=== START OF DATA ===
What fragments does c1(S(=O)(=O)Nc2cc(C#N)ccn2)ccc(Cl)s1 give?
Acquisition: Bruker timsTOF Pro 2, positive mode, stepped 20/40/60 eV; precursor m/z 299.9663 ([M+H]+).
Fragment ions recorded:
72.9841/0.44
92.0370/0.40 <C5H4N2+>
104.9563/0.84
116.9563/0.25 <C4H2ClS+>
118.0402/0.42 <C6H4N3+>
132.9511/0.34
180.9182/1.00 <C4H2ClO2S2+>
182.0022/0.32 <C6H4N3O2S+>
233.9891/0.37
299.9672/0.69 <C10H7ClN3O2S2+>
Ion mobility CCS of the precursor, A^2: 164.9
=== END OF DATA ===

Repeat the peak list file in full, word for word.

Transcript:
What fragments does c1(S(=O)(=O)Nc2cc(C#N)ccn2)ccc(Cl)s1 give?
Acquisition: Bruker timsTOF Pro 2, positive mode, stepped 20/40/60 eV; precursor m/z 299.9663 ([M+H]+).
Fragment ions recorded:
72.9841/0.44
92.0370/0.40 <C5H4N2+>
104.9563/0.84
116.9563/0.25 <C4H2ClS+>
118.0402/0.42 <C6H4N3+>
132.9511/0.34
180.9182/1.00 <C4H2ClO2S2+>
182.0022/0.32 <C6H4N3O2S+>
233.9891/0.37
299.9672/0.69 <C10H7ClN3O2S2+>
Ion mobility CCS of the precursor, A^2: 164.9